In a study at Washington State University, a group of volunteers were given hypnotic suggestions specifically to boost their immune systems. Another group received only relaxing suggestions, or no suggestions. Their levels of T- and B-cells (special defense cells) were measured. Those who had received hypnotic suggestions showed significant increases in their levels of protective cells. This shows that hypnosis can have a profound beneficial effect on the workings of your body.

Hypnosis for stress, anxiety, fears, and phobias

Hypnosis has long been used to overcome fear and anxiety  and also to quickly and comfortably cure phobias. Many hypnotherapists use disassociation, a powerful hypnotic technique, which has been shown to reduce fear by making troubling memories feel comfortable and much "safer." A good hypnotherapist can make overcoming fears and anxiety an entirely comfortable process.

Researchers at the Stanford University School of Medicine carried out a study on children who were (not surprisingly) anxious about painful medical examinations. Forty-four children participated. All had been through at least one distressing examination in which a catheter was inserted into the bladder.

Chemical anesthesia isn’t used with this procedure and children report great fear when they have to undergo it.

About half the children received self-hypnosis training while the other half received routine care, which included a preparation session with a recreational therapist who taught some breathing techniques. The group who were taught self-hypnosis reported much less anxiety and the examinations in their group even took less time.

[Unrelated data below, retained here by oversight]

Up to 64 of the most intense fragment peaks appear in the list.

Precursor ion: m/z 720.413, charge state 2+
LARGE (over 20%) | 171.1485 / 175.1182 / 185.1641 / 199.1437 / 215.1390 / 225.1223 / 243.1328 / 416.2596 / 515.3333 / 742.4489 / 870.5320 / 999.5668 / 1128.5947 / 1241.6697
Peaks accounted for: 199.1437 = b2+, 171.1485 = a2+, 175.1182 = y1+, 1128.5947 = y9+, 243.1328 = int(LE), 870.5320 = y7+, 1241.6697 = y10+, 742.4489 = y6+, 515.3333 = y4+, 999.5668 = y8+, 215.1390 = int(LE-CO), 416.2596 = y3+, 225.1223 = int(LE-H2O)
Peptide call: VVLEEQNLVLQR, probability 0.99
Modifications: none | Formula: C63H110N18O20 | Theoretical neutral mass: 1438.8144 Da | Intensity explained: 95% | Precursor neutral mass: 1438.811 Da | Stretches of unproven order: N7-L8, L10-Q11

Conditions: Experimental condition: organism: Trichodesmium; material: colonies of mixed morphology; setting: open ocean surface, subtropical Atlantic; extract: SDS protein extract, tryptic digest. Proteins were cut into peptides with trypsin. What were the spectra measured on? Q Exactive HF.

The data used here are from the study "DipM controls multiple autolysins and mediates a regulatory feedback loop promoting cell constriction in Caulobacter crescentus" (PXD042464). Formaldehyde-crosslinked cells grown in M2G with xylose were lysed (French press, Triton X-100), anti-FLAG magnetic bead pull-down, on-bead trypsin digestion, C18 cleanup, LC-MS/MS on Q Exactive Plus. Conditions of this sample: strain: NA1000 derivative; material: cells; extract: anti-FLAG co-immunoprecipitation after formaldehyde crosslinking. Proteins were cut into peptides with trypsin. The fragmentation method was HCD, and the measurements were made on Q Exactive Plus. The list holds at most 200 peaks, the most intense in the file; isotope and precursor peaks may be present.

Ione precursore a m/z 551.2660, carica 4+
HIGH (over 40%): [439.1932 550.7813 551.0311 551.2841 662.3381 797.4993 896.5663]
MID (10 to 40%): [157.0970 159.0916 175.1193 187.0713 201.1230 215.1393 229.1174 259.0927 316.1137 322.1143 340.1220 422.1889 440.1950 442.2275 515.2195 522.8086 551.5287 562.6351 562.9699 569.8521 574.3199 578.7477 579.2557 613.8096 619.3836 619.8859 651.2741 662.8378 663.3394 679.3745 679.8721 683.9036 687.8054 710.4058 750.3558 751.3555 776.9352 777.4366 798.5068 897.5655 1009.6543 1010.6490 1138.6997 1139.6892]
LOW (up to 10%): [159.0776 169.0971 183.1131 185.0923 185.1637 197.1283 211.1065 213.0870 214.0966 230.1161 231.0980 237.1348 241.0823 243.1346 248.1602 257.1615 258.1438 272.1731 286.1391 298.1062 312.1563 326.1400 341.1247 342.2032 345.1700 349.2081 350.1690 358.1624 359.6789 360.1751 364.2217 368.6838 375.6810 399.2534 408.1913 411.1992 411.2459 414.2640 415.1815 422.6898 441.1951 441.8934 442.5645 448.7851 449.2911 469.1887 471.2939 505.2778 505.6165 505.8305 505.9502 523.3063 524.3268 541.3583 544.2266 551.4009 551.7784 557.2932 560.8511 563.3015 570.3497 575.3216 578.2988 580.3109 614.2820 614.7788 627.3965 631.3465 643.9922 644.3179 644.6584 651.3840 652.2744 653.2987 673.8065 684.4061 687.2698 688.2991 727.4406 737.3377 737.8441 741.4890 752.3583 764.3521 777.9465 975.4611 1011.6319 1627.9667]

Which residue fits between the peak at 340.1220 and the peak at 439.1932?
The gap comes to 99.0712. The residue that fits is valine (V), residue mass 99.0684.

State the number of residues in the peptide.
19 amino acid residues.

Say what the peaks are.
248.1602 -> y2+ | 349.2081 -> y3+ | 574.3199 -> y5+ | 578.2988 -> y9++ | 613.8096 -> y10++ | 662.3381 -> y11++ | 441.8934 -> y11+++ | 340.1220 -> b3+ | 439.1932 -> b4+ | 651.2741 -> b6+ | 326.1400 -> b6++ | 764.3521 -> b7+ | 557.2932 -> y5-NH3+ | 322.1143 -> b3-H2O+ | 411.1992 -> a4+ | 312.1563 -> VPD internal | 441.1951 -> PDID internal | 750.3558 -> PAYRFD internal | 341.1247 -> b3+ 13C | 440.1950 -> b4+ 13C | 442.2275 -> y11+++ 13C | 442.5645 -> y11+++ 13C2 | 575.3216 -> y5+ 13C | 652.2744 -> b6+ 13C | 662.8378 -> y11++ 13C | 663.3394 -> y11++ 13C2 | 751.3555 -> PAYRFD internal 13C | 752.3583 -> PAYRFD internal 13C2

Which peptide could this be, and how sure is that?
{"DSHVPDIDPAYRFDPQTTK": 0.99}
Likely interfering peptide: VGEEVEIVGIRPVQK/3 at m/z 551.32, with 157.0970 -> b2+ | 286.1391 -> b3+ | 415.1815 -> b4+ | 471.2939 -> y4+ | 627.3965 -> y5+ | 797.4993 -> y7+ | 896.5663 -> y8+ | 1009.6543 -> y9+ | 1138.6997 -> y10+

This research shows power of using hypnosis for stress relief.

Hypnosis for stress, self-esteem, and self-confidence
Emotional problems stem not just from what people think but from how they use – or, more accurately, misuse – their imagination. People imagine all kinds of damaging things about themselves. Therapeutic hypnosis uses the imagination constructively to embed self confidence and encourage a healthy sense of who you are and what you can be. Research shows that socially anxious people, for example, focus less on other people and more on their own feelings. So one of the approaches we use in our social confidence related sessions is to encourage outward focus during social situations. This increases confidence as a byproduct of focusing in the same way that naturally self confident people do.

Hypnosis for stress, insomnia, and sleep disorders
Insomnia and other sleep disorders can be caused and, in turn, worsened, by anxiety and stress. So a vicious cycle of stress, exhaustion and insomnia can build up, with one feeding off the other. People turn to hypnosis because it offers a natural approach to calmness and rest, without the side effects some pharmaceutical drugs have. As far back as August 1973, 37 college students with insomnia were assigned one of three treatments for a study:
    •    No treatment
    •    Progressive relaxation (with no other suggestions)
    •    Hypnotic relaxation (with suggestions to sleep better).

After three therapy sessions, the progressive and hypnotic relaxation groups showed significantly greater improvement than the no-treatment controls.  Hypnosis proved significantly more effective than just the relaxation training.

Hypnosis in the treatment of depression